LONDON – Women’s World Player of the Year Homare Sawa hopes Japan’s silver medal-winning performance at the London Games will inspire the country’s Under-20s at the World Cup beginning in Japan later this month, but remained tightlipped over her national team future.
The 33-year-old veteran, widely expected to be playing in her last Olympics here, was looking to add gold to the title Japan won at last year’s World Cup in Germany, where she was named tournament MVP and also finished top scorer.
But a double from Carli Lloyd broke Japanese hearts in Thursday’s final as the United States avenged their World Cup final 3-1 penalty shootout defeat to Norio Sasaki’s side, winning 2-1 to take Olympic gold for the third time in a row.
“The gold medal ended up just out of reach but it was great to be playing with fantastic teammates on the biggest stage of all against great opponents,” Sawa told a news conference Friday.
“The Under-20 Women’s World Cup will be starting in Japan on Aug. 19 and myself and (Japan captain Aya) Miyama will be serving as ambassadors. Hopefully the Under-20s can take a bit inspiration, however small, from what we have done (by winning silver) and try and win world and Olympic titles in the future.”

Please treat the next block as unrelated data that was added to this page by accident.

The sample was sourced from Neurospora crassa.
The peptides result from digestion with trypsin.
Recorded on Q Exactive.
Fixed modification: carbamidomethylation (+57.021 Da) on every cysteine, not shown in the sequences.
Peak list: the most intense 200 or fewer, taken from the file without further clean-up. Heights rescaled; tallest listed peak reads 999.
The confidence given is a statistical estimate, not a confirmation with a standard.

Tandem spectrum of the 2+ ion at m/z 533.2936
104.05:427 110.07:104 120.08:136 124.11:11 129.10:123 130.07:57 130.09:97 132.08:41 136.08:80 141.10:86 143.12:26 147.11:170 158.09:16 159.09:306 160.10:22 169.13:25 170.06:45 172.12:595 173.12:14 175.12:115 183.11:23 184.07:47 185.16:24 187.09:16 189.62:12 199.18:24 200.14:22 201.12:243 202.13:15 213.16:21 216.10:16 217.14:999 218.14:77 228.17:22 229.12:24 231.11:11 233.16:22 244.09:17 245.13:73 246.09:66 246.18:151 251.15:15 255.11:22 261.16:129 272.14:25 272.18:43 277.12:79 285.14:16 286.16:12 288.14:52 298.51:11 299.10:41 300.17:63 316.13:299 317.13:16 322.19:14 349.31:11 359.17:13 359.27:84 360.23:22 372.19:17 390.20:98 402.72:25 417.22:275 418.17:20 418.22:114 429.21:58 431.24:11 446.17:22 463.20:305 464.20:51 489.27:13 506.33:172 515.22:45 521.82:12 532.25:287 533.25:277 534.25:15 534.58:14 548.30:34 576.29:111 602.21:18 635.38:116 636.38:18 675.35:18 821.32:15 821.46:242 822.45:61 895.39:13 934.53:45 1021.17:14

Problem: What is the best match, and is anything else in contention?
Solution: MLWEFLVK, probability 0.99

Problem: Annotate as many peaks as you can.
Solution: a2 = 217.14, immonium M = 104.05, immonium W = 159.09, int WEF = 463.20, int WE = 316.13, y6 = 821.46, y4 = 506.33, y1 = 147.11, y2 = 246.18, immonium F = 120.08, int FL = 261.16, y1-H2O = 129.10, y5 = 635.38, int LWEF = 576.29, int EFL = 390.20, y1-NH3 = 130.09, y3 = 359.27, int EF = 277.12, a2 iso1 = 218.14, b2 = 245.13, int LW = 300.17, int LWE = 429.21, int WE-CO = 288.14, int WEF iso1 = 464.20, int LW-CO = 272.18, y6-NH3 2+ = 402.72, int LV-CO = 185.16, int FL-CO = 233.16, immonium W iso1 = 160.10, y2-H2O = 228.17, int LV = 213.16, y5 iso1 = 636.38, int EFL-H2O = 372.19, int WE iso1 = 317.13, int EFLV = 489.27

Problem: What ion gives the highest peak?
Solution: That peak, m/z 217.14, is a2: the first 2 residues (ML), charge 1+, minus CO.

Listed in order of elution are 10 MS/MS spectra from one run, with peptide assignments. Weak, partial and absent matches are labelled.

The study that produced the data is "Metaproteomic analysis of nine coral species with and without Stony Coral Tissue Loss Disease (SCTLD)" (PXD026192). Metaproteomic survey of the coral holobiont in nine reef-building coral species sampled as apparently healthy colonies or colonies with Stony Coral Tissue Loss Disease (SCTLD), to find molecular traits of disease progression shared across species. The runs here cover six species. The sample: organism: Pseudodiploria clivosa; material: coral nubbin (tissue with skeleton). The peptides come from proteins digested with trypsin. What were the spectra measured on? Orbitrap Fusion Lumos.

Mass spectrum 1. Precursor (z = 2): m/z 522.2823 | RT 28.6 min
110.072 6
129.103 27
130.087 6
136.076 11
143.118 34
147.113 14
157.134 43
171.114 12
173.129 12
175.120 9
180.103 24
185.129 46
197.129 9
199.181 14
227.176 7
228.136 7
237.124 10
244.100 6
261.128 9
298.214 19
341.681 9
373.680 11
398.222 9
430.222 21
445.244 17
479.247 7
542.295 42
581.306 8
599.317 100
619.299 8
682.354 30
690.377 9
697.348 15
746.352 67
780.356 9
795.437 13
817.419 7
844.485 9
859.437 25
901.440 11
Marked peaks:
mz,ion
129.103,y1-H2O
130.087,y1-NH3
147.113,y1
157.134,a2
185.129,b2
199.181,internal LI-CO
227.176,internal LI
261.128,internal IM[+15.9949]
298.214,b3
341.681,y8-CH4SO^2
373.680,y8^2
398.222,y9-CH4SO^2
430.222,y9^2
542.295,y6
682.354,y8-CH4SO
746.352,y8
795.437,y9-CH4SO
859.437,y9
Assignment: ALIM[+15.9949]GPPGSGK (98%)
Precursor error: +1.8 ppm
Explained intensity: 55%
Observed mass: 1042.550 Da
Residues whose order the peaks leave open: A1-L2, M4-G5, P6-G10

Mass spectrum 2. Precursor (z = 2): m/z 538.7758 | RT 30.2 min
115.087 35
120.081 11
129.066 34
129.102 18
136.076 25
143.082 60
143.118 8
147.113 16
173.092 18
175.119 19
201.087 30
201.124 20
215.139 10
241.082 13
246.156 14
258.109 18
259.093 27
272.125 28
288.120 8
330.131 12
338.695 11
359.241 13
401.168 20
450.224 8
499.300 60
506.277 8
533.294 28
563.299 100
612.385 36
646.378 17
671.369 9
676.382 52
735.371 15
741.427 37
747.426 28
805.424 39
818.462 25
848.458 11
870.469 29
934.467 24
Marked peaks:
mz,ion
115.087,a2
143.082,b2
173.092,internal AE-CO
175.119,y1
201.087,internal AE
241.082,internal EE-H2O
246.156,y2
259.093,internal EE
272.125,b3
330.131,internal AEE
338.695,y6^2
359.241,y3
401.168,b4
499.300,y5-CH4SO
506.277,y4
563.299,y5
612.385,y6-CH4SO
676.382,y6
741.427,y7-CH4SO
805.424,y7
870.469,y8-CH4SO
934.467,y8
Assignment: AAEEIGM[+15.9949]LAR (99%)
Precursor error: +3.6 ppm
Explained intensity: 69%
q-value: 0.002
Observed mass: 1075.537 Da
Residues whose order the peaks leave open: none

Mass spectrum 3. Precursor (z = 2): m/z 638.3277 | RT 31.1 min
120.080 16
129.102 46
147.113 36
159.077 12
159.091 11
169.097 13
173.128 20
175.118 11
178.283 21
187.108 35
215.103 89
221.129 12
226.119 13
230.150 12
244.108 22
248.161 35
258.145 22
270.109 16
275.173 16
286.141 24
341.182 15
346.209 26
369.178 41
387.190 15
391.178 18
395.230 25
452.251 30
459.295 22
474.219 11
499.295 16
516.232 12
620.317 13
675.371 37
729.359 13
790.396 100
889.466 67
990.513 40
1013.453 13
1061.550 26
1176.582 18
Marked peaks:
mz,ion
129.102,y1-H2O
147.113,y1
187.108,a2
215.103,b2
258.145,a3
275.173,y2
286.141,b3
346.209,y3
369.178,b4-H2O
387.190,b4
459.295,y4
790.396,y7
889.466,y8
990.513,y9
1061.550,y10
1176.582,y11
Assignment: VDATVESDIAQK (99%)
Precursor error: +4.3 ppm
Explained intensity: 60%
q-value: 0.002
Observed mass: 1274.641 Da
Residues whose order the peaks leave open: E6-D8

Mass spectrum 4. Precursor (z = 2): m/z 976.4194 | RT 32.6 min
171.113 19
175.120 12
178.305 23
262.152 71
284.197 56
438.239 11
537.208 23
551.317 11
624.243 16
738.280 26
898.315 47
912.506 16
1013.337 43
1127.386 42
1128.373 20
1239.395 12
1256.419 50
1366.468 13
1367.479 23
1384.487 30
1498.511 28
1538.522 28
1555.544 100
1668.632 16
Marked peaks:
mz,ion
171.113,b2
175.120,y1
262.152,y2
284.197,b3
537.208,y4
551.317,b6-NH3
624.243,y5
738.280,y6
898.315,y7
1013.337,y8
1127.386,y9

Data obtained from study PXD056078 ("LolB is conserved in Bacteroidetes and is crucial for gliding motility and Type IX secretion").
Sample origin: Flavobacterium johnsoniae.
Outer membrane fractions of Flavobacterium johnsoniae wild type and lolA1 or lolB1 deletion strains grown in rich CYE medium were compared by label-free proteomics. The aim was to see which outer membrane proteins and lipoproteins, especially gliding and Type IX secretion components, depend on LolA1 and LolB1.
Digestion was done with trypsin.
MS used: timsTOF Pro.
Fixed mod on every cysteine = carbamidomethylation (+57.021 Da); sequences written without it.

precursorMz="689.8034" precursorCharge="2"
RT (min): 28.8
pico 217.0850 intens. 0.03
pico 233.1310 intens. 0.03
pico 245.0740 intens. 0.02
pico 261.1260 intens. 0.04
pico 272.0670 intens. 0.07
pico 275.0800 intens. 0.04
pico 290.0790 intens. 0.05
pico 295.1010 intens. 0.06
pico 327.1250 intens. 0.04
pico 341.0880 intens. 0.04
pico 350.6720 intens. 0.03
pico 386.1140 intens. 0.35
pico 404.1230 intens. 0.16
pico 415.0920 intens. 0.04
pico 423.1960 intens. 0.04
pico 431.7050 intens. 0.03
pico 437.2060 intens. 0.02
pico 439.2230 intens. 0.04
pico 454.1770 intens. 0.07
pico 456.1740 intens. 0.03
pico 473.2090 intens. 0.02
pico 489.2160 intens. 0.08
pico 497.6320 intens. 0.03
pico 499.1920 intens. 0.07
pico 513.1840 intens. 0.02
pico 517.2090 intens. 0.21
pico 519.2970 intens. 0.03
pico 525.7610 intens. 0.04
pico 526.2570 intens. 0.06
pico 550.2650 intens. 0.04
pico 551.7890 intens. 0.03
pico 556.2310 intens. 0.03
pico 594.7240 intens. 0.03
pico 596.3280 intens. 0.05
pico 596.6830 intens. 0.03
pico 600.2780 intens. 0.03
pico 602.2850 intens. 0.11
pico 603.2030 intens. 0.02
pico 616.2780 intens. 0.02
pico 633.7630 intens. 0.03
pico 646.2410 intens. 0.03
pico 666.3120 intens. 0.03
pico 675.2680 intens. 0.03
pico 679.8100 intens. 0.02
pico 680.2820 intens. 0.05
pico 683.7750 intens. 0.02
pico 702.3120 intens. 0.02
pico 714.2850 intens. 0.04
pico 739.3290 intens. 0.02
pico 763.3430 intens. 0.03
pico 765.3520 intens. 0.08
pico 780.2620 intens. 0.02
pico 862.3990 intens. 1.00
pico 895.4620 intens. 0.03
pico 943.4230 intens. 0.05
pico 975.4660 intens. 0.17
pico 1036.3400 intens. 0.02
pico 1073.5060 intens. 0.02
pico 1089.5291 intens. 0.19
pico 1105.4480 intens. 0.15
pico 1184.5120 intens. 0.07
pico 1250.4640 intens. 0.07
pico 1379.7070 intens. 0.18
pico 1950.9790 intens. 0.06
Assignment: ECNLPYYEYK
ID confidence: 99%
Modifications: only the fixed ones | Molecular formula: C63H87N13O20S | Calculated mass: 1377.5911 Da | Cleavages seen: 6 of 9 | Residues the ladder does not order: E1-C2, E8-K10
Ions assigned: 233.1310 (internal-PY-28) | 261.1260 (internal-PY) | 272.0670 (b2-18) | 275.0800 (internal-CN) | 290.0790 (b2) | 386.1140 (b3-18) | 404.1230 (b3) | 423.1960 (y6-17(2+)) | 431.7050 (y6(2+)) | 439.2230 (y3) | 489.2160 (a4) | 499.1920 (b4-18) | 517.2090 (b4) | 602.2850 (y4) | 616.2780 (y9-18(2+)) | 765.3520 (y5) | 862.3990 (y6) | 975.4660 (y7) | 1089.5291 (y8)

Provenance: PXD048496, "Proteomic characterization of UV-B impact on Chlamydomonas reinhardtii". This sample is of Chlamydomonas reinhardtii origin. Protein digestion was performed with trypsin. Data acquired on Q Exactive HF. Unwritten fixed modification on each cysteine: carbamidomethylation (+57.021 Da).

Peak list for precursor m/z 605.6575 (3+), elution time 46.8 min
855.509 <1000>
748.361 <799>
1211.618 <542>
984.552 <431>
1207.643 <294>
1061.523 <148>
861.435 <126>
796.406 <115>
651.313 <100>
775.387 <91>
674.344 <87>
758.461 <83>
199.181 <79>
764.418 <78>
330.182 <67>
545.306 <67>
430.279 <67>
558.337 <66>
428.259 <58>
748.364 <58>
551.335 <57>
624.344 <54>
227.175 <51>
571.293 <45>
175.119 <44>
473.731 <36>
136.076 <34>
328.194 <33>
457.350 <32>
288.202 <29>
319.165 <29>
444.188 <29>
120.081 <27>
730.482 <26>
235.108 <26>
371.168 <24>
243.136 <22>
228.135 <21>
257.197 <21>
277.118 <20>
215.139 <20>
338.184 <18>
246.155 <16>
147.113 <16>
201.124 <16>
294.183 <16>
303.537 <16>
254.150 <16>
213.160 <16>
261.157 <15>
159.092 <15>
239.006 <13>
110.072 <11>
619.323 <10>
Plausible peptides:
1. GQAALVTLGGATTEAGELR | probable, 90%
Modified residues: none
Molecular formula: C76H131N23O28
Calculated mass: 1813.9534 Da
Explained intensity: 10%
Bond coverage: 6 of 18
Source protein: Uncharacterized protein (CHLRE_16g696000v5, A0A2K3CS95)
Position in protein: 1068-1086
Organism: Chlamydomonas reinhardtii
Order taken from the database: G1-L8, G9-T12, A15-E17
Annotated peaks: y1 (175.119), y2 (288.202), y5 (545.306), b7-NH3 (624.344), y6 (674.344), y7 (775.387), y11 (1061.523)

Asked what her future plans with the national team were after missing out on a gold that would have completed a full collection for her, Sawa said she was only thinking about having a breather.
“First I want to take a rest,” said Sawa. “When I get back I have league and cup games and the national championships (with club side INAC Kobe Leonessa). I want to reset my switch and do my best to contribute to the team winning the championship.”
Meanwhile, recently appointed Japan Football Association chief Kuniya Daini said the women’s team would be upgraded to business class on their return flight to Japan.
“They won a medal so they will go back business class,” said Daini. “We have got the seats booked.”
Nadeshiko Japan flew in economy on a grueling flight to France for a warm-up ahead of the Olympics, sparking a gender debate and drawing worldwide media attention after the less celebrated men’s Under-23 team relaxed in business class.
Sawa joked at the time that “it should have been the other way around,” noting that the team had been awarded business class seats after they won the World Cup.